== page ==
Advanced Placement (AP) exams, in a variety of subjects, are offered at virtually every high school. I had been particularly concerned about my school’s overall performance the past couple of years. Our scores were well below the state level and our District Factor Group (DFG), which is a comparison of similar schools based on socioeconomics. Last year only 46% of those students taking AP exams scored a 3 or higher. This number was so troubling that we knew it was time to take action.
In collaboration with Central Office, some changes were made in late June of 2011. Historically, up until this point the District paid the full cost of exams taken for every student, regardless of the score they received. The first major change was that only students scoring a 3 or higher would be fully reimbursed for the cost of each AP exam he or she took. Yes, this is an example of an “if-then” reward. Daniel Pink would probably not endorse this type of motivation, but it was obvious that the current structure was not working, as many students didn’t seem to be taking the exam(s) seriously. The second major change, with the assistance from Central Office, was to encourage AP teachers to attend a week of targeted training sponsored by the College Board and then to provide them with reimbursement. The last change was the development of an action plan by my HS Administrative team and me focusing on bringing up our overall scores. We decided to shoot for the stars and established the following goal: By June 2012 seventy-five percent (75%) of the students taking an Advanced Placement (AP) exam will score a three (3) or better.
AP scores were recently released and I was totally shocked when the scores were broken down. We experienced significant gains over the previous year where 72% of our students taking the exams scored a 3 or higher. This represented a 26% increase over the previous year. Those who follow me on Twitter were able to experience my excitement and pride firsthand as I shared this amazing news. I was so proud of my students and AP teachers, as well as the collective work of both the High School and District Administrative teams. We identified an area where we needed to improve, didn’t make excuses, and developed a multifaceted strategy to address the issue at hand.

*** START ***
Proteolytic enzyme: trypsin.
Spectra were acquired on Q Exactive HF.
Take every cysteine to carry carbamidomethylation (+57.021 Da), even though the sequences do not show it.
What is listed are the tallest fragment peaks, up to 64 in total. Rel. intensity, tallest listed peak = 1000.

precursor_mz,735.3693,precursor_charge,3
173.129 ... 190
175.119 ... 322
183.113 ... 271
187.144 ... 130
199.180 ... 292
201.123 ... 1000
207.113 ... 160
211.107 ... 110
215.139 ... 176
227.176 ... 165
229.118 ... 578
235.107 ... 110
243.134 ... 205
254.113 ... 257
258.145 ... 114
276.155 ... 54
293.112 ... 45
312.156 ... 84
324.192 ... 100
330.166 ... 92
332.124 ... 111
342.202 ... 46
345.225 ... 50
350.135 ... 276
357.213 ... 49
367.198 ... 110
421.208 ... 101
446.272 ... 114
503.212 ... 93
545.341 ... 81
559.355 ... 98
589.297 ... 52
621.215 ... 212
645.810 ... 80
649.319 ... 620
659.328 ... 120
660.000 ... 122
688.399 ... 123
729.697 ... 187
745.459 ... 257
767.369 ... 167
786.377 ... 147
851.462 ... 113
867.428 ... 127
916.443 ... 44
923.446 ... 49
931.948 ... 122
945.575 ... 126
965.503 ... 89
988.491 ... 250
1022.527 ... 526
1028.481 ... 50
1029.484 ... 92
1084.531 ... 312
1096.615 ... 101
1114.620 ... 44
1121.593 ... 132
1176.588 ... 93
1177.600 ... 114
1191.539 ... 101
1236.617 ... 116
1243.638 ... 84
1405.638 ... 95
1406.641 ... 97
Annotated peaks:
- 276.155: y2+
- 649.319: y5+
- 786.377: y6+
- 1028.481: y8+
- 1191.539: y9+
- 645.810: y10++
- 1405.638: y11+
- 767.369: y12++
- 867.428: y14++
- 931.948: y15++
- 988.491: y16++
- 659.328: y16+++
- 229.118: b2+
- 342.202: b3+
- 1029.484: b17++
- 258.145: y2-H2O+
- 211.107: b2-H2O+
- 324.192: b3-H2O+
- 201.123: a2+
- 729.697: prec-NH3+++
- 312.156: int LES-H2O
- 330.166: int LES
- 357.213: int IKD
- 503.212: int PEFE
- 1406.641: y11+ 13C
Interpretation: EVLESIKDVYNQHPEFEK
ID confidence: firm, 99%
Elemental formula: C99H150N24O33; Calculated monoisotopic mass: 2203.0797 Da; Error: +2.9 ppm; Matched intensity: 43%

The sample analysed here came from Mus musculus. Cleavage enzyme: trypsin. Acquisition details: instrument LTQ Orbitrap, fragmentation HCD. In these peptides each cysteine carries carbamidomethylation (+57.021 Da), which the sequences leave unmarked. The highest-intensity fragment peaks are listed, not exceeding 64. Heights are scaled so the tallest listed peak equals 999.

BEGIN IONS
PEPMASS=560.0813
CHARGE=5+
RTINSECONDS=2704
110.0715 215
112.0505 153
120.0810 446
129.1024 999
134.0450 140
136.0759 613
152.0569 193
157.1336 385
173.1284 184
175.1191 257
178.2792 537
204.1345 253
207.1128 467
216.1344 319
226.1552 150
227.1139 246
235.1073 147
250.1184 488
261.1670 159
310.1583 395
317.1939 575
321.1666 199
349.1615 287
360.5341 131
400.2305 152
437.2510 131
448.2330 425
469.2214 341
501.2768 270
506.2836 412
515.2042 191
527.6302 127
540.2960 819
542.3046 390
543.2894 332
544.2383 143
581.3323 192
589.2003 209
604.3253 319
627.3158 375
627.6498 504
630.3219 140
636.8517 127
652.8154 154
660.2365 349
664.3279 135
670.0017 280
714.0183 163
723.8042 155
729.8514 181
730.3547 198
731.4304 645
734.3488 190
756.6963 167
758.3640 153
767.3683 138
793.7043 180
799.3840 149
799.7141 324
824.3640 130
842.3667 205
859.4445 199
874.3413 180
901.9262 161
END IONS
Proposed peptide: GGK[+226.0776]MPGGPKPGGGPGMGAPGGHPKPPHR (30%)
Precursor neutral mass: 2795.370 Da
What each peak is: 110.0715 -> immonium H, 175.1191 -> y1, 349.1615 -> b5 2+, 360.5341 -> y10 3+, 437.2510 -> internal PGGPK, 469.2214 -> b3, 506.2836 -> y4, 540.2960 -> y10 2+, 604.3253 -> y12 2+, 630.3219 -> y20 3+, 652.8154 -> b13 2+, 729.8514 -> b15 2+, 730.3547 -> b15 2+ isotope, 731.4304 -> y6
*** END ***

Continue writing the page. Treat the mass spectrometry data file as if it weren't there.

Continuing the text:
Many educators asked me specifically about the strategic plan I developed with my administrative team at the high school. Based upon the goal stated previously, the following activities were put in place and monitored throughout the year:
- In September, all involved staff will meet to discuss how to increase AP scores and review data from last year. This meeting was held and the dismal scores from the previous year were discussed. Collaboratively as group activities were established to address our low scores.
- Administer practice tests and problems through Study Island and other web-based resources. Other resources suggested to teachers included the following:
- Free AP tests
- SparkNotes AP Test Center
- REA Online Practice Tests (Bio, US, and European History)
- AP Central
- Organize a minimum 3 study sessions throughout the year leading up to the test.
- Consult with local high-performing districts to acquire strategies and tips.
- Attend relevant training during the year.
- Identify constraints that could hinder the success of the plan (time, availability to attend trainings, student participation, Study Island not available for all tested subjects).